Objectives: (i) Examine the feasibility and acceptability of a peer support intervention (PALS) to facilitate self-management in community dwelling older adults with Chronic Low Back Pain (CLBP), and (ii) examine the feasibility of study methods in order to inform the design of a future randomised controlled trial.
Design: Mixed methods feasibility and acceptability study.
Participants: 18 older adults (aged 65 to 79) with CLBP and 6 peer support volunteers (PSVs) aged 34 to 65.
Intervention: Six sessions of 1 to 3 hours duration, approximately 2 weeks apart, delivered in mutually convenient public places, or by telephone. Each session had a suggested topic and each participant and PSV had a PALS manual detailing aims and target outcomes for each session.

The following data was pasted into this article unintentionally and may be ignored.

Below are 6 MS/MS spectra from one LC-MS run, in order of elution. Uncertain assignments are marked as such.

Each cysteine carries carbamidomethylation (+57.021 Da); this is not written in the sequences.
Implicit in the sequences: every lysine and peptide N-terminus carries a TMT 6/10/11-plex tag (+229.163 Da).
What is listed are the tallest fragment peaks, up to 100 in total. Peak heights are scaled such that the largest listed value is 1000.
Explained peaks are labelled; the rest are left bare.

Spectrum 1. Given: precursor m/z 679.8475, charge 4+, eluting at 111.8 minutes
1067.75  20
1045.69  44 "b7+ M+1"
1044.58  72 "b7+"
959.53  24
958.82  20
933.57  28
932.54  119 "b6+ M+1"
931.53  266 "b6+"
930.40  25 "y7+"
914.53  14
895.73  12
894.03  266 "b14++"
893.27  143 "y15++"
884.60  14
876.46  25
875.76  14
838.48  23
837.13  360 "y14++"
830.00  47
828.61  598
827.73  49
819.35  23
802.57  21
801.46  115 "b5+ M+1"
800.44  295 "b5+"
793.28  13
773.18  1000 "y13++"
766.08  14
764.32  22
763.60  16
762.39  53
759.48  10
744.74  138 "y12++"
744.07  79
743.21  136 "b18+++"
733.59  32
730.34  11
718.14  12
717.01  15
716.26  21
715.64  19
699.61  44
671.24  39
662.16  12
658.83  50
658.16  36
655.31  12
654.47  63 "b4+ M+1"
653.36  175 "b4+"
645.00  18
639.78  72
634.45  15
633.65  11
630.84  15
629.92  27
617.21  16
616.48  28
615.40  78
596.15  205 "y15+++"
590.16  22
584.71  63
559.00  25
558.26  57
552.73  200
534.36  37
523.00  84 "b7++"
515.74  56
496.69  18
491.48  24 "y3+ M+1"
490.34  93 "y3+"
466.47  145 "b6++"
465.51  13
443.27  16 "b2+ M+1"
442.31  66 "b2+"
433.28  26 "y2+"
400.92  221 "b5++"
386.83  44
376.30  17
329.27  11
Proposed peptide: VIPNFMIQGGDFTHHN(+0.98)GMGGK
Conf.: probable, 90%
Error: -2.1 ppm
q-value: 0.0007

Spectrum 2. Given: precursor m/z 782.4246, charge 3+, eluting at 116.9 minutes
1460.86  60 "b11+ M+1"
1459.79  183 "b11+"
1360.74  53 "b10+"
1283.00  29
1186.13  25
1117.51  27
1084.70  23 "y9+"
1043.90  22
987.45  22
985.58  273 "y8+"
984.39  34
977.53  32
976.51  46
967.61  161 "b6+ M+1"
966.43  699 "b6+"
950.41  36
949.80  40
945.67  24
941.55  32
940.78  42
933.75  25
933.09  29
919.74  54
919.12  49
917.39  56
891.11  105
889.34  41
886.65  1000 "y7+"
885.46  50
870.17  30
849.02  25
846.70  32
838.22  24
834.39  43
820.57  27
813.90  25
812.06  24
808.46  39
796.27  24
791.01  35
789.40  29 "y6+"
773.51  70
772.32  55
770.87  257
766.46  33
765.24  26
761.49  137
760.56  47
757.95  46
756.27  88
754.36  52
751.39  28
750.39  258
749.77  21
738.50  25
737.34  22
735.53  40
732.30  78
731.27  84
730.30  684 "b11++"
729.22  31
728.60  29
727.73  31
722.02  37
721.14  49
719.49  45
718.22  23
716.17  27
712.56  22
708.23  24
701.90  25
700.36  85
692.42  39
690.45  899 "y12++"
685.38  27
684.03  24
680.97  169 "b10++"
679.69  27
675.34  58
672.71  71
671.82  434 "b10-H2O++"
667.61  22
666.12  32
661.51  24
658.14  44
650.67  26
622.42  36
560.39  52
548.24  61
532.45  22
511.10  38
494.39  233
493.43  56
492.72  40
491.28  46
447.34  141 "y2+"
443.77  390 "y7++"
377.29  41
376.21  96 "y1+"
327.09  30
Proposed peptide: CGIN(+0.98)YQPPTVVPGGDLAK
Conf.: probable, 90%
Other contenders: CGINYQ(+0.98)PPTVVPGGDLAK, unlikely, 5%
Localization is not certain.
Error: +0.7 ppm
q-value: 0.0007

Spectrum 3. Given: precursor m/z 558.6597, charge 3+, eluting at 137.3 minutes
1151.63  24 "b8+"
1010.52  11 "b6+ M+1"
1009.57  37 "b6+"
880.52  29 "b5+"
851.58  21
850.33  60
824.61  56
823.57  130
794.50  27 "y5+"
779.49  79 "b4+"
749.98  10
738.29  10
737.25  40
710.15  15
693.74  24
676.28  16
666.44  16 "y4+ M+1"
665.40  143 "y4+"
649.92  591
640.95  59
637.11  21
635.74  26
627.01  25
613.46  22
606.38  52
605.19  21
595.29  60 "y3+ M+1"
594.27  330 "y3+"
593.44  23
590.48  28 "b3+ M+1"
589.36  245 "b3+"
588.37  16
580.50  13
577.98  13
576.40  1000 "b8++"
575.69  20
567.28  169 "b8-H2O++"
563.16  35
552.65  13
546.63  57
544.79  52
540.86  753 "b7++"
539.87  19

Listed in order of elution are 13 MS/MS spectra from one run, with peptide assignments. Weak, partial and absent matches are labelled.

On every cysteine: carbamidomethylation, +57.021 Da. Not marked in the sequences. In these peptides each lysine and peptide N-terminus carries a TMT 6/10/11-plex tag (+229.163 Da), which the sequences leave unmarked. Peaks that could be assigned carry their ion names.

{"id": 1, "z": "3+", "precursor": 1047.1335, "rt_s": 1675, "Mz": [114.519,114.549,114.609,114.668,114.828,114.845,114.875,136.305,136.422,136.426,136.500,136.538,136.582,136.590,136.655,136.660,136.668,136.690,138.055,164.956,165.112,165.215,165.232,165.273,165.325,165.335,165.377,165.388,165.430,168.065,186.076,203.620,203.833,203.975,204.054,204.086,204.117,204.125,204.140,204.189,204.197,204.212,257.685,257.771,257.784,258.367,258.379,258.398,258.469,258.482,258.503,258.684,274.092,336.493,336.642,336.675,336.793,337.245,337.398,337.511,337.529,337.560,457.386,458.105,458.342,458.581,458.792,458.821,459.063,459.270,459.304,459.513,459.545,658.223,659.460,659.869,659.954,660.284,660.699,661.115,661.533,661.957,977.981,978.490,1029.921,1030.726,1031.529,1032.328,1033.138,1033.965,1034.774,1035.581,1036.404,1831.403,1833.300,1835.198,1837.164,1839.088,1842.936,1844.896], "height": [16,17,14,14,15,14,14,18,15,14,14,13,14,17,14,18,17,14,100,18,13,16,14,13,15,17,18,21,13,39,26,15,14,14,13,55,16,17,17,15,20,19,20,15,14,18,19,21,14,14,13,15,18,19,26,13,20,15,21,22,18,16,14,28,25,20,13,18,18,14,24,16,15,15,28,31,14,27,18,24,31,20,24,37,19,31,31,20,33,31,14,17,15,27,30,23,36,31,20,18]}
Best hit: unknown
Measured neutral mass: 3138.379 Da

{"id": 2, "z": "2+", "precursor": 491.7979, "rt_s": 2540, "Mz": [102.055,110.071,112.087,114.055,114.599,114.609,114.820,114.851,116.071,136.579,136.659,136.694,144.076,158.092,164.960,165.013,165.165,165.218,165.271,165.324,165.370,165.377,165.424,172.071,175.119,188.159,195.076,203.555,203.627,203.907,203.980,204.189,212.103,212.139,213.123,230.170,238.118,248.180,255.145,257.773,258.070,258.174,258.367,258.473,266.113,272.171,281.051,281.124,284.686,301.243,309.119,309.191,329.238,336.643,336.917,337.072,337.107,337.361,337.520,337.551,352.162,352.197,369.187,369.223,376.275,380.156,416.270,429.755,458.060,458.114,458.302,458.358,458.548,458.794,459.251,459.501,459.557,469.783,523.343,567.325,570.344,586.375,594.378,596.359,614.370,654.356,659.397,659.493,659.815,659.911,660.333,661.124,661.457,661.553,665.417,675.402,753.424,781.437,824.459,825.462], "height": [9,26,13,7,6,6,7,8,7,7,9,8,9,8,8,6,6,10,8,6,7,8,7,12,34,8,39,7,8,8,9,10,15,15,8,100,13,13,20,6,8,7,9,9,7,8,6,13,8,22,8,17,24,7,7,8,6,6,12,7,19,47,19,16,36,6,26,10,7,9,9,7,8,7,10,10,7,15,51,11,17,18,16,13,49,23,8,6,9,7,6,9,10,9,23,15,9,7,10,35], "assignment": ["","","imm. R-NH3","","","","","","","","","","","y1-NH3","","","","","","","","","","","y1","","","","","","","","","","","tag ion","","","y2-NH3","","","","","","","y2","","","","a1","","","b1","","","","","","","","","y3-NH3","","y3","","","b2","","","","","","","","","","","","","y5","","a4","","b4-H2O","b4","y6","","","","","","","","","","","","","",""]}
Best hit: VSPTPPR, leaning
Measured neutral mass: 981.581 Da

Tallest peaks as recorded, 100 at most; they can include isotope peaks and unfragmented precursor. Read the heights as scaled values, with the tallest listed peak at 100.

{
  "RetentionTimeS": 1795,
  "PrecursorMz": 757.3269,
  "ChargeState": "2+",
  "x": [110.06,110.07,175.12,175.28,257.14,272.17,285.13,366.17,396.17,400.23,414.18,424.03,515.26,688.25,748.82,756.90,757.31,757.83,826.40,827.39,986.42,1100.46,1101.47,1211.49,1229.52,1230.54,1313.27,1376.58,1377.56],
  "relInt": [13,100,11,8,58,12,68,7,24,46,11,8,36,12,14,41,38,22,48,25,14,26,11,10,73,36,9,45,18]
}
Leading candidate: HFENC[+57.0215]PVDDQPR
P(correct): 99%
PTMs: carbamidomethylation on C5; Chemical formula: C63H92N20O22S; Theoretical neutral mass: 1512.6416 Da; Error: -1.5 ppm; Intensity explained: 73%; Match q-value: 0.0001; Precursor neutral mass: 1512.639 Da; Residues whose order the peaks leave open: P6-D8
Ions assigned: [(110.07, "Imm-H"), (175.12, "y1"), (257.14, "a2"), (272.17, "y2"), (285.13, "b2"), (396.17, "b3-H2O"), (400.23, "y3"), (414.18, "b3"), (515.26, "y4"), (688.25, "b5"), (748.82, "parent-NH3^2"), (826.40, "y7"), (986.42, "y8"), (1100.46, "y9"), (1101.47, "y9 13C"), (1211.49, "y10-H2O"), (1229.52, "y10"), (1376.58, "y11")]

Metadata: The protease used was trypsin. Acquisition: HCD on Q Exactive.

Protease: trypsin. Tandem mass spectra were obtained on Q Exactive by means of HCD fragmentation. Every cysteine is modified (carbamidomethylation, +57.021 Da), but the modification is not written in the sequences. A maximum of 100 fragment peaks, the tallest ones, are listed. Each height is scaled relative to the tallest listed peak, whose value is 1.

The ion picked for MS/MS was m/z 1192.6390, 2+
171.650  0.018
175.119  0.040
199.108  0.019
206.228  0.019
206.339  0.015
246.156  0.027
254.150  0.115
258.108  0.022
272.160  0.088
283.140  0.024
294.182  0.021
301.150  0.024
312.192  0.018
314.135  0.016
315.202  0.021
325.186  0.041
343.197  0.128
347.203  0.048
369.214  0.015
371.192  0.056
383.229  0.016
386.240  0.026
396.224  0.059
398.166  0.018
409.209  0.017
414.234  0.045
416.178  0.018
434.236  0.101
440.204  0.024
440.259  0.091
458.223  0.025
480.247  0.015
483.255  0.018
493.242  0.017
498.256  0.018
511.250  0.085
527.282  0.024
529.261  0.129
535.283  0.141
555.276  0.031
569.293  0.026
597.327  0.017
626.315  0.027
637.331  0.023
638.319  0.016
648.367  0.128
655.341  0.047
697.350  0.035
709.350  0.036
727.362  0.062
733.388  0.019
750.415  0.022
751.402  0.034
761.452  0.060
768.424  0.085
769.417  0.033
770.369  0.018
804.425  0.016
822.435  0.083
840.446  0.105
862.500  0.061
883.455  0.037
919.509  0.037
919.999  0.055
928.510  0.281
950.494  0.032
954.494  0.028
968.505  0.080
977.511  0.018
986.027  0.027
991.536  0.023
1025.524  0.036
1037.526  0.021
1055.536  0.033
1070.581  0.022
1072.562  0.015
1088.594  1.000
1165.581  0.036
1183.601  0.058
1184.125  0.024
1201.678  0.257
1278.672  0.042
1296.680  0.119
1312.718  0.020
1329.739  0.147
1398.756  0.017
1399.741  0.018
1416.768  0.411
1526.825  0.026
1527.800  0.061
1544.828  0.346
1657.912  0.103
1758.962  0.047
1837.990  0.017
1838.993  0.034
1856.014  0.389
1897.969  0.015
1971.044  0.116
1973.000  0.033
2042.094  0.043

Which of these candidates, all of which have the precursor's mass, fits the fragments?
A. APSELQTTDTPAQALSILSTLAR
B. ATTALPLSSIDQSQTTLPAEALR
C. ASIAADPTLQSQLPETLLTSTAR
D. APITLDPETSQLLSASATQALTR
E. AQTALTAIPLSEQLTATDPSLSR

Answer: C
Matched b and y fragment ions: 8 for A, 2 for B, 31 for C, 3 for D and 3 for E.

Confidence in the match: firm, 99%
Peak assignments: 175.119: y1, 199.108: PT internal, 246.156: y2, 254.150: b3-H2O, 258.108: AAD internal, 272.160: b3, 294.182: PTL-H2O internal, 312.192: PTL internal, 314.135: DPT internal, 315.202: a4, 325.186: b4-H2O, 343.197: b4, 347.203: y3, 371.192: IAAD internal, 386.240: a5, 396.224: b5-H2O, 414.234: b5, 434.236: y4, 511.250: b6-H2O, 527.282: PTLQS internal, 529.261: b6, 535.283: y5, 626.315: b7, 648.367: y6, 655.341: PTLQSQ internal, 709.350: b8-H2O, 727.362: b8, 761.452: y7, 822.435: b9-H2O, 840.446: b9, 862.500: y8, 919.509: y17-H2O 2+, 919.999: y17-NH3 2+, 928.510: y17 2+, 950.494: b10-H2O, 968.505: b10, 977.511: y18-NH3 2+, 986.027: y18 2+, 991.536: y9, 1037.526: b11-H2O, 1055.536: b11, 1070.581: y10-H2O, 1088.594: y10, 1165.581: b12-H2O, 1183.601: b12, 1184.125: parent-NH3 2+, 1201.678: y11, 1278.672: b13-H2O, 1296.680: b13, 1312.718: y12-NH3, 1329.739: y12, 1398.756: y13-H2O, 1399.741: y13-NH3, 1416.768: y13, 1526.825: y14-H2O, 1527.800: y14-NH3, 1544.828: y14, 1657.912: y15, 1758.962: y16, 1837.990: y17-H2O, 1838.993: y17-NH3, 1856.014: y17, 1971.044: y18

Outcome measures: Recruitment, retention, integrity, acceptability and feasibility of the PALS intervention, feasibility of study processes, appropriateness and usefulness of outcome measures.
Results: We recruited to target and retained 2/3 of participants. PALS was delivered as intended and acceptable to people with CLBP and PSVs. Most participants were satisfied with PALS and would recommend it to someone else with CLBP. Study processes worked well, but recruitment procedures need to be refined. Outcome measures were returned and were mostly complete, but further work on the most appropriate measures is required.
Conclusions: PALS was feasible to deliver and acceptable to the older people and PSVs who took part in this study. We identified amendments to PALS and the study processes that, once implemented, will allow the effectiveness of PALS to be tested in a large-scale study.
- Chronic pain
- Low back pain
- Peer support
- Self care
- Self management